Mut. Shoe Co.
v.
Comm'r of Internal Revenue

This case is not covered by Casetext's citator
Tax Court of the United States.Dec 14, 1955
25 T.C. 477 (U.S.T.C. 1955)

Docket No. 35506.

1955-12-14

MUTUAL SHOE COMPANY, PETITIONER, v. COMMISSIONER OF INTERNAL REVENUE, RESPONDENT.

C. J. Batter, Esq., for the petitioner. A. Russell Beazley, Esq., for the respondent.


C. J. Batter, Esq., for the petitioner. A. Russell Beazley, Esq., for the respondent.

Held, where a constructive average base period net income is determined under the excess profits tax relief provisions of section 722, such constructive income is to be used in computing the credit for income tax purposes under section 26(e).

The Commissioner determined deficiencies in income tax for the following fiscal years ending on May 31:

+---------------+ ¦1943¦$2,008.52 ¦ +----+----------¦ ¦1944¦1,781.23 ¦ +----+----------¦ ¦1945¦1,535.90 ¦ +---------------+

The sole issue is whether or not the adjusted excess profits net income credit allowed under section 26(e) of the 1939 Internal Revenue Code for income tax purposes is to be determined with reference to the constructive average base period net income established under section 722.

OPINION.

MULRONEY, Judge:

All the facts have been stipulated and are herein incorporated by this reference.

Petitioner is a corporation organized under the laws of the State of Massachusetts with its principal office at Marlboro, Massachusetts. The income tax returns, excess profits tax returns, and declared value excess-profits tax returns for the years involved were filed with the collector of internal revenue for the district of Massachusetts at Boston, Massachusetts. Claims for relief under section 722 of the 1939 Internal Revenue Code for the same years were filed with the Commissioner of Internal Revenue at Washington, D.C. On April 10, 1951, the respondent notified petitioner that its application for relief had been allowed in part, such allowance being based upon a constructive average base period net income of $22,360. There is no dispute about the relief allowed to petitioner under section 722.

The credit allowed for income tax purposes under section 26(e), in an amount equal to the adjusted excess profits net income, is determined with the use of the constructive average base period net income allowed the petitioner under section 722 of the Internal Revenue Code of 1939.

The only question is the interpretation of section 26(e). The portion of that section that is here applicable allows a corporation credit for income tax purposes in ‘an amount equal to its adjusted excess-profits net income (as defined in section 710(b)).’ Turning to section 710(b), we find the term ‘adjusted excess profits net income’ means the excess profits net income (as defined in section 711) less the excess profits credit and other items which do not concern us here. The excess profits credit is allowed by section 712, which defines the credit as the amount computed under section 713 or section 714, whichever is applicable. Section 713 bases the excess profits credit on taxpayer's average base period net income, while under section 714, the credit is based on invested capital. Here, petitioner computed its excess profits credit for the years involved under section 714.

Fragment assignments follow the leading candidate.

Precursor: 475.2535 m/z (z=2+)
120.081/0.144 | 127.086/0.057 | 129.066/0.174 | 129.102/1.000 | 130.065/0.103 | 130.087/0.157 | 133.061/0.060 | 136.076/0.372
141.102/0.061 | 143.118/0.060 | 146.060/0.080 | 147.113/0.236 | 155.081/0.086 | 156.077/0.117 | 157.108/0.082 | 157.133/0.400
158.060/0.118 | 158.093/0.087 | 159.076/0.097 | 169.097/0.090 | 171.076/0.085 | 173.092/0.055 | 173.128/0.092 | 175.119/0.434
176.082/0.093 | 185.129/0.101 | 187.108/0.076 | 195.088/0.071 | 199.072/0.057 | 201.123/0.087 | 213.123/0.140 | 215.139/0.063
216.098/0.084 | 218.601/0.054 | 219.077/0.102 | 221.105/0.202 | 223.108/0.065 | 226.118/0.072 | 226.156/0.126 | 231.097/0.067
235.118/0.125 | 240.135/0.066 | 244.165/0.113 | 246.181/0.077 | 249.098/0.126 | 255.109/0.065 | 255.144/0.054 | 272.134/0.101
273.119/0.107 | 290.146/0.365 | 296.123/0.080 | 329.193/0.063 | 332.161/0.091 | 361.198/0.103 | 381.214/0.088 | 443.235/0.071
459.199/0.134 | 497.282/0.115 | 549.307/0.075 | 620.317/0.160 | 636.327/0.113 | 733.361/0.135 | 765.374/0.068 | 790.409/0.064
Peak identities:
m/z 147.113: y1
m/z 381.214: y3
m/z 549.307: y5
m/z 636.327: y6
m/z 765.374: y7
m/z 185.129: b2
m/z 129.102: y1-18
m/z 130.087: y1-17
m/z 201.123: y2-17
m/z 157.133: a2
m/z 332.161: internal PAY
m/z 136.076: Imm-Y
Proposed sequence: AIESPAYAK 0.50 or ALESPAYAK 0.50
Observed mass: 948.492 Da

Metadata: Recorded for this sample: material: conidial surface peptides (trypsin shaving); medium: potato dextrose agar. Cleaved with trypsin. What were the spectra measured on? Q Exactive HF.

Where, as here, relief is granted under section 722, that section provides that taxpayer's excess profits tax shall be determined by using a constructive average base period net income instead of the average base period net income otherwise determined. This means that the excess profits credit is computed by using the constructive average base period net income instead of the average base period net income as provided in section 713. If a taxpayer has based his excess profits credit on invested capital under section 714, he is considered, under section 722(c), as entitled to use an excess profits credit based on income, using the constructive average base period net income for that purpose.

Petitioner, having obtained partial relief under section 722 with respect to the years here involved, now argues that it is entitled to make a computation of the credit for income tax purposes under section 26(e) without reference to the constructive average base period net income used in obtaining such relief. Respondent contends that this constructive income, by increasing the excess profits tax credit, decreased petitioner's adjusted excess profits net income for each of the years involved. Since section 26(e) allows as a credit an amount equal to the adjusted excess profits net income, such credit is decreased as well. It is this decrease in the credit under section 26(e) that gives rise to the income tax deficiencies here disputed.

We believe that the respondent's interpretation of section 26(e) is correct. Congress, in enacting section 26(e), sought to prevent the same portions of a corporation's income from being subjected to both the income tax and the excess profits tax. It was intended that this double burden be prevented through the device of a credit against net income. Such intent on the part of Congress is clearly evidenced in the following House Committee Report on the Revenue Bill of 1942:

Under the present law, the excess-profits tax is computed before the normal tax and surtax, being allowed as a deduction to determining the bases to which those taxes apply. Thus, the portion of the adjusted excess-profits net income not taken by the excess-profits tax is subjected to the normal tax and surtax.

The bill changes this method of determining the tax base by dividing the net income into two portions, one of which is subject to excess-profits tax alone, and the other of which is subject only to normal tax and surtax. Instead of deducting the excess-profits tax itself in determining the normal tax and surtax bases, the bill deducts, through the form of a credit against net income, the adjusted excess-profits net income, the base upon which the excess-profits tax is computed. (Ways and Means Committee Report, H. Rept. No. 2333, 77th Cong., 1st Sess., 1942-2 C.B. 388.)

No violence is done to the Congressional intent if the credit under section 26(e) is made to depend upon the constructive average base period net income determined under section 722. This constructive income results, eventually, in a smaller tax base upon which the excess profits tax is actually computed. This in turn increases the tax base upon which the income tax will be computed, thereby increasing such tax.